Mohammad, born in Iran, was one of the first Dreamers to participate in a civil disobedience action. In 2010, he and three others did sit-in at Sen. John McCain’s office in support of the DREAM Act. Since then, he has led similar civil disobedience actions, the most recent one being the border crossings of the Dream 30 and Dream 9. He is co-founder of both DreamActivist.org and the National Immigrant Youth Alliance.
Prerna, born in Fiji, describes herself as undocumented, unafraid and unapologetic. She isn’t afraid to speak her mind about President Obama’s record on immigration, which she once called “depressing and dismal.” Besides working to stop deportations, she also advocates for the rights of LGBTQ immigrants. She is co-founder of DreamActivist.Org and currently serves as a board member for Immigration Equality.
Julio, born in Mexico, calls himself an “artivist.” He began using art to deal with being gay and undocumented, or “undocu-queer.” It wasn’t long before Dreamers from across the country began using his artwork in campaigns and rallies to advocate for the DREAM Act. Now, through Dreamers Adrift, a media project he co-founded, he encourages Dreamers and “undocu-queers” to tell their stories using various art forms.
Ju, born in South Korea, was one of the first Asian and Pacific Islander Dreamers to publicly proclaim he is undocumented. He did so in a big way by participating in an act of civil disobedience in 2010, hoping it would empower other Dreamers to also come out about their status. He is currently involved with the National UnDACAmented Research Project, a study that seeks to understand the effects of the DACA program.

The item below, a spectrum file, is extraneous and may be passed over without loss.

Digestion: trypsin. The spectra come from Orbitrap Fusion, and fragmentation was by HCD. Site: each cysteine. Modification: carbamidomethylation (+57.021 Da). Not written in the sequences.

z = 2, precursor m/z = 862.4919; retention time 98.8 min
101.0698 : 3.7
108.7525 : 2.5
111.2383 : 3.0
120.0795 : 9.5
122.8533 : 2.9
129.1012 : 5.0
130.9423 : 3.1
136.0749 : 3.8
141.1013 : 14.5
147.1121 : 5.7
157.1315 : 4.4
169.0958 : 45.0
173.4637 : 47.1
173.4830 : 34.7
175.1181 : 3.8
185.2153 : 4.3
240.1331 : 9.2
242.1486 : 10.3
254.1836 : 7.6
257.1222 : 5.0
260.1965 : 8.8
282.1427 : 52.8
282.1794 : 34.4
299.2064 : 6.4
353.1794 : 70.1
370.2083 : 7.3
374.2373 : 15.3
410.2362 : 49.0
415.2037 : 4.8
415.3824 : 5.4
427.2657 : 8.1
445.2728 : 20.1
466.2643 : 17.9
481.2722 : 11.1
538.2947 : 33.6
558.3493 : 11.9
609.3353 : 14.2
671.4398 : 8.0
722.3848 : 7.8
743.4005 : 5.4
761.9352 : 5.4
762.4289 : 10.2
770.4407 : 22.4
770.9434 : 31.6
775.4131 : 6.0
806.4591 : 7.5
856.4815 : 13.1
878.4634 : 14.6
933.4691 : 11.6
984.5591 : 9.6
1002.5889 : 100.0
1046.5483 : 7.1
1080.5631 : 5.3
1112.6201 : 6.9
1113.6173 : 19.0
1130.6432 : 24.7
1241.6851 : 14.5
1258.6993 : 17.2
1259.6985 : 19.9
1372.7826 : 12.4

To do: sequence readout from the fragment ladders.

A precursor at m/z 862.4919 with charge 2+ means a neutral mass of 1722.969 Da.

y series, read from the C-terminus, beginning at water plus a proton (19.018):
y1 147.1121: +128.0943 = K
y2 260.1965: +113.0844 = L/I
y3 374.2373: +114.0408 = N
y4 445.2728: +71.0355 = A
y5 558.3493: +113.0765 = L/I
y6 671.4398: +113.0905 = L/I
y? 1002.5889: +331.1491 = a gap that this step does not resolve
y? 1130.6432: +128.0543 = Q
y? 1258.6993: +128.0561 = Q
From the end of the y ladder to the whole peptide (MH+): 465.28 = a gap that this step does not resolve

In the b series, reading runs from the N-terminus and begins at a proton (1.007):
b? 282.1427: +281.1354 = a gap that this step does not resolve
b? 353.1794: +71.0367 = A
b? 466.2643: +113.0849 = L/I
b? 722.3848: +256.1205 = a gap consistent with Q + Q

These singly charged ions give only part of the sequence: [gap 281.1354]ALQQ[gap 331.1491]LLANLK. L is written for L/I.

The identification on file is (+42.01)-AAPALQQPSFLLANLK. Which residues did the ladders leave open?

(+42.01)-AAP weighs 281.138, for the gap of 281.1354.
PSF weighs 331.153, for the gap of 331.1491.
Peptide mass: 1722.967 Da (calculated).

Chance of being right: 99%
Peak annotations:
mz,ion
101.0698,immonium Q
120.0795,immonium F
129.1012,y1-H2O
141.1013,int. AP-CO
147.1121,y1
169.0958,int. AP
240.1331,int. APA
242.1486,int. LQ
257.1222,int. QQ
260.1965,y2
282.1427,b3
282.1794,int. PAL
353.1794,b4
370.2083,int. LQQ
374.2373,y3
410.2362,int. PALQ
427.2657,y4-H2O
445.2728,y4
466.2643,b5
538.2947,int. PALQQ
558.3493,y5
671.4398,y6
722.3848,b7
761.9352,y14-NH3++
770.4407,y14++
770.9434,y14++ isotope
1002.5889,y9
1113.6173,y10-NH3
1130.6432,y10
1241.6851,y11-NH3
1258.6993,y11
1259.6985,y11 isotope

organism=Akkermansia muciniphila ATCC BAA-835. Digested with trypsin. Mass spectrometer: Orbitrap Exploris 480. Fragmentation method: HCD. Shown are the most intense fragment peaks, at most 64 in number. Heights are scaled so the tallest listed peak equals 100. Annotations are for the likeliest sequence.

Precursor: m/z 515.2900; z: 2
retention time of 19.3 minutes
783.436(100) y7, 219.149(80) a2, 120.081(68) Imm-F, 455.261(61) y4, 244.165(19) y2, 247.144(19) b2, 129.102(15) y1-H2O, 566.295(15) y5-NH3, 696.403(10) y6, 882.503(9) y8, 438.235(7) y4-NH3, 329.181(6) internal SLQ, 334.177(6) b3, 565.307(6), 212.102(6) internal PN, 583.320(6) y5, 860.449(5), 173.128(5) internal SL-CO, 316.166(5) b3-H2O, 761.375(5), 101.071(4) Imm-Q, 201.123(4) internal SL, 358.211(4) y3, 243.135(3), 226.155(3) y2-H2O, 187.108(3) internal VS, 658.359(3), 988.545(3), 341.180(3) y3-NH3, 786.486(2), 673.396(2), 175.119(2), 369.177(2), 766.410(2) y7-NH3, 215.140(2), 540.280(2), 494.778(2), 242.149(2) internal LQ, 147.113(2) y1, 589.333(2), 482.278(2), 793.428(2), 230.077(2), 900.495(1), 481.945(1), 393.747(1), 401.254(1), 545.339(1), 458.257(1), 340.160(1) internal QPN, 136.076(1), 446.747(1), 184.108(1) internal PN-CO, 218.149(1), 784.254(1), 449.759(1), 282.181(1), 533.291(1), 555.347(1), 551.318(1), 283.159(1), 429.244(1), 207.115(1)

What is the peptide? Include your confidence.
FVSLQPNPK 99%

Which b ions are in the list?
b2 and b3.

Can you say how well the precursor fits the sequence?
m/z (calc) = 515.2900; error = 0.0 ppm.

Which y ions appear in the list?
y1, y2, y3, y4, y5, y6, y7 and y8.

"The events which transpired five thousand years ago; Five years ago or five minutes ago, have determined what will happen five minutes from now; five years From now or five thousand years from now. All history is a current event." Dr. John Henrik Clarke
I’m listening to this playlist i made with the songs i put on 365daysofblackmusic.tumblr.com and i’m feeling really proud of being me. being black. alive.
i hope you get a chance to listen. sometimes i forget why i do things, like start blogs/tattoos and end up getting caught in my ego and likes and reblogs etc. it’s great to come to a cafe, listen to this playlist, work on my own projects and dream far dreams and feel proud to be the person that i am. thats why i do it.
Day 38: Jimi Hendrix “May This Be Love (Waterfalls)” (1967)
this song makes me cry. makes me love myself. makes me smile.
Day 31: Precious Bryant “The Truth” (2005)
Clear Eyes, Full Hearts.
It’s been two weeks since i started this blog: http://365daysofblackmusic.tumblr.com/